TC's 2007 BEST FILMS LIST
I saw 111 films whose date of wide release in the US occured in 2007. My rankings merge domestic, foreign and documentary films into one list. So this brings separate award categories together and includes foreign films that might have been Oscar nominees in the previous year [but weren't really available for viewing until '07]. I have been keeping film reviews, scoring movies, and sharing my "top ten" for over twenty-five years. Of course the ideas and methods came from watching Siskel and Ebert on PBS back in the '70s.
Previous Lists: [2006] [2005]
1. Away From Her
[4 stars/10 out of 10]
Sarah Polley -- the Canadian actress and now director -- turned Alice Munro's short story into the very best film I saw last year. Sarah has an Oscar nomination for Best Adapted Screenplay. Julie Christie delivers the best female leading performance of the year in this film about love and Alzheimer's disease [Oscar nominated; Golden Globe winner, etc. for JC].
This is a great love story. It details the lives love has touched and then details its loss without a false note. Indeed every chord is so so real, you will want to pause and look away. That's why I'm glad I saw this in a theater, where movies like this one are meant to be seen. If you rent it, and I recommend you do, pledge now keep watching no matter what. You'll love it.
2. After the Wedding
[4/10]
This film was a best foreign film nominee from last year and I think it is better than the winner -- The Lives of Others [3/8.5].
Like Away From Her, the intimacy of the relationships is almost too personal to be watching. The movie experience is book-like in the way it engages you and provides such detail. On film this is not done with so many words but with actors, direction, close-ups, carefully choosen dialogue and cimematic pauses for the filmgoer to think and immerse.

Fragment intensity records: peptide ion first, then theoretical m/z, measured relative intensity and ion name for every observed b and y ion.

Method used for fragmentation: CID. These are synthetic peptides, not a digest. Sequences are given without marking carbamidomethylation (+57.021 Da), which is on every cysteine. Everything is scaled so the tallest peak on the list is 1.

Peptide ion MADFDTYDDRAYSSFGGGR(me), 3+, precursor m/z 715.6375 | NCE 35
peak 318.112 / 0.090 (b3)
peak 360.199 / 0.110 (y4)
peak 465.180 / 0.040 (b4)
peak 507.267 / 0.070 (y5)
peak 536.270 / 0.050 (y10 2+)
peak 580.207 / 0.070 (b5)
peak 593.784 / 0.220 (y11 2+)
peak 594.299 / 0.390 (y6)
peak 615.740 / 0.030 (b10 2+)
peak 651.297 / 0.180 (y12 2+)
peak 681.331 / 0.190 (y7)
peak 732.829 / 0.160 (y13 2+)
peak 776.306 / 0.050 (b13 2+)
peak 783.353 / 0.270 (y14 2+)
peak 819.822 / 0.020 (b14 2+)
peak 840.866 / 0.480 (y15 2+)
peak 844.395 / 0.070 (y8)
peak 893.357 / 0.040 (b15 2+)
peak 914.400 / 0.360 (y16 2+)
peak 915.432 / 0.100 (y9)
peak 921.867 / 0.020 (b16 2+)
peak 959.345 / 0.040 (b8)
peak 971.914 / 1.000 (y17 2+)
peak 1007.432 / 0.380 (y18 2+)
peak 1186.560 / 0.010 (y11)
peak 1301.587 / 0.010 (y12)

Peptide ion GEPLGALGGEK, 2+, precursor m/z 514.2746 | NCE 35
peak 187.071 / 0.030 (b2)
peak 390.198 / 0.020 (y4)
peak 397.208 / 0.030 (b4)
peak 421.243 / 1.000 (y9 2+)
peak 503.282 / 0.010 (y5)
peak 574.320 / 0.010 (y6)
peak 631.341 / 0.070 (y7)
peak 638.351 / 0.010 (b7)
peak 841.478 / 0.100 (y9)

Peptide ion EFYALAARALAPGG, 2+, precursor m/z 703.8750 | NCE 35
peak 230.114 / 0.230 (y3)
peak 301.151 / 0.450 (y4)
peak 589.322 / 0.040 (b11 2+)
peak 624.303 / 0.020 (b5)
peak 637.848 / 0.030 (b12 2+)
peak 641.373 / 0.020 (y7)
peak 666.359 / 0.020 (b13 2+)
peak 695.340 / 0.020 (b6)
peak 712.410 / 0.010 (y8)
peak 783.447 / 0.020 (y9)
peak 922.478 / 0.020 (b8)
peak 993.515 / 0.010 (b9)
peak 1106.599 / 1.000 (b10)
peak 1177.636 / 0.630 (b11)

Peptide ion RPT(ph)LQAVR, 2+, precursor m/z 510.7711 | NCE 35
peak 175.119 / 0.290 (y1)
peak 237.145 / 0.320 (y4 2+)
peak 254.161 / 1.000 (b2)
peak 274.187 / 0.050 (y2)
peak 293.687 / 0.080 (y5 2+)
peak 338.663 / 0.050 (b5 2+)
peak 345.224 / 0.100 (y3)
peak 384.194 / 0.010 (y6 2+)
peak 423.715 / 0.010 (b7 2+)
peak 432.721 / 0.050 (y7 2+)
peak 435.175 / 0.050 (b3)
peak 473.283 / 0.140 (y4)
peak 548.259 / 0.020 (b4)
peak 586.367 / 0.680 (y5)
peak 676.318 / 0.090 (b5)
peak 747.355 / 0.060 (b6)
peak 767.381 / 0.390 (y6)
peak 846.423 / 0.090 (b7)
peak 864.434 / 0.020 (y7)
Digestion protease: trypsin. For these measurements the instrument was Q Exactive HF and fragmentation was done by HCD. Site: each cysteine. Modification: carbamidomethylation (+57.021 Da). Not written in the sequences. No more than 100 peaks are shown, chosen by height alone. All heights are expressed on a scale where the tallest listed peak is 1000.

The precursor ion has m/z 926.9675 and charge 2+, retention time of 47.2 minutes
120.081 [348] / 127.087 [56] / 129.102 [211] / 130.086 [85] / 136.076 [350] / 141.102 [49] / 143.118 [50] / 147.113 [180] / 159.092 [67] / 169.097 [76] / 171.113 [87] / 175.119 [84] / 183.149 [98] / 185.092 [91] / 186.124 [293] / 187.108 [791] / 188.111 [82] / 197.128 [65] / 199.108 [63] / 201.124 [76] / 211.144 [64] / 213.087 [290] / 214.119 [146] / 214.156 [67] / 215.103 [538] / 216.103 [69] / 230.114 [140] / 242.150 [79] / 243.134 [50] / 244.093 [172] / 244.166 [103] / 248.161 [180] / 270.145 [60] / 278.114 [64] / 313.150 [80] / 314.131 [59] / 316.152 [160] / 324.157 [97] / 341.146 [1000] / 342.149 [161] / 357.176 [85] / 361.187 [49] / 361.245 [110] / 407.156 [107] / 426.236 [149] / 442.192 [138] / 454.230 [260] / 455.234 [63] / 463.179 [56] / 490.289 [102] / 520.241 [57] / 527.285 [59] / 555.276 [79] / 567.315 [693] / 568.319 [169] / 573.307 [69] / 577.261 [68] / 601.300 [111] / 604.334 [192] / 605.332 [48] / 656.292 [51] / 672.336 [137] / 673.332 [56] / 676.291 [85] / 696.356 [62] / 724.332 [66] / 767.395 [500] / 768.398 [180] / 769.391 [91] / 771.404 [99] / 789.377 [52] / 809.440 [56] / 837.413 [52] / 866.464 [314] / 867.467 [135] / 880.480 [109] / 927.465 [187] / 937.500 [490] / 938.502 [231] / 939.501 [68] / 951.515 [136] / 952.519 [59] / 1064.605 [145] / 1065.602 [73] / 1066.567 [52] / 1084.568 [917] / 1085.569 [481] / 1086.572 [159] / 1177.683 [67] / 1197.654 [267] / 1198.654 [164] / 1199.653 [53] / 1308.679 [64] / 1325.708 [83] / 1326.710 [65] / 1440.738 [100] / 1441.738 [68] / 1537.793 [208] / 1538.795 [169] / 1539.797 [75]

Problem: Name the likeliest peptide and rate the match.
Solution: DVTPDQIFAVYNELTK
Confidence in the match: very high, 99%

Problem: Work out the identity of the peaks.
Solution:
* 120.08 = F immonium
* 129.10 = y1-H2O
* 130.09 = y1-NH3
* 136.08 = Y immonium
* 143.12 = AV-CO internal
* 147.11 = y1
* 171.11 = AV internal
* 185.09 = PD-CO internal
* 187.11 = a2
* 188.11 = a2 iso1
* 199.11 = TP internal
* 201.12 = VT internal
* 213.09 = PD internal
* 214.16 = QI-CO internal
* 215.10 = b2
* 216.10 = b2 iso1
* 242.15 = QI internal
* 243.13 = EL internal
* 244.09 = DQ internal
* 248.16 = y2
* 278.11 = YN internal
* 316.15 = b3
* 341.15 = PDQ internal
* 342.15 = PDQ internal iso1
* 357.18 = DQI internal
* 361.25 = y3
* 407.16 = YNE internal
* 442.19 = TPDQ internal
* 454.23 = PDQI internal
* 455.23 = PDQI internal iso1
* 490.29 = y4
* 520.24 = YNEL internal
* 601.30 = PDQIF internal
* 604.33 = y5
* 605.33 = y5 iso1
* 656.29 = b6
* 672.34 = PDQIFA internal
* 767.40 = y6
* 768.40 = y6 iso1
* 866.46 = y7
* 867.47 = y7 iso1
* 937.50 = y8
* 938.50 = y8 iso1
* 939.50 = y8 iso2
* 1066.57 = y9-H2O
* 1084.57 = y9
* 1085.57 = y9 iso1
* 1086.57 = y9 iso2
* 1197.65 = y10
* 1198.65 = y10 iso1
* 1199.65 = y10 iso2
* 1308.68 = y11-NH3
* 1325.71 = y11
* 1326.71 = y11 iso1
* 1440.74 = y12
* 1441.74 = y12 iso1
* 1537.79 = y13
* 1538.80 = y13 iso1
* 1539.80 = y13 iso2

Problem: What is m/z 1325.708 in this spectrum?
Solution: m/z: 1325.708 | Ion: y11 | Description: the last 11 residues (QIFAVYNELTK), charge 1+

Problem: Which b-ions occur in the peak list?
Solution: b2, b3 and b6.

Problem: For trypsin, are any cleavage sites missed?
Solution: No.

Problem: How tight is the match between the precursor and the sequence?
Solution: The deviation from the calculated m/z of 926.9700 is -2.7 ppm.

There are emotional twists and turns here, devastating moments and a happy ending [as the Dutch would see it]. You would not recognize the Hollywood remake.
3. Hot Fuzz
[4/10]
Simon Pegg, Edgar Wright & Co have followed up Shawn of the Dead [2004] with an aisle-roller that incorporates every cliche that the cops and robbers genre has to offer. And they just cut-cut-cut. Smart dialogue abounds too!
It simply takes Shaun to the next level with no hesitations or efforts wasted, like often found in someone's first film. It is #3 ahead of those that follow for a good reason. This is a fun time at the movies for people who go to the movies.
Shoot 'em Up [0 stars] is said to be so awful because it's really a parody of the shoot 'em up genre. I thought it was just awful and then some. But this is the film that every "send up" should be... Hot Fuzz is easy comparable to Shrek and Austin Powers when it comes to the sheer brillance of its creation.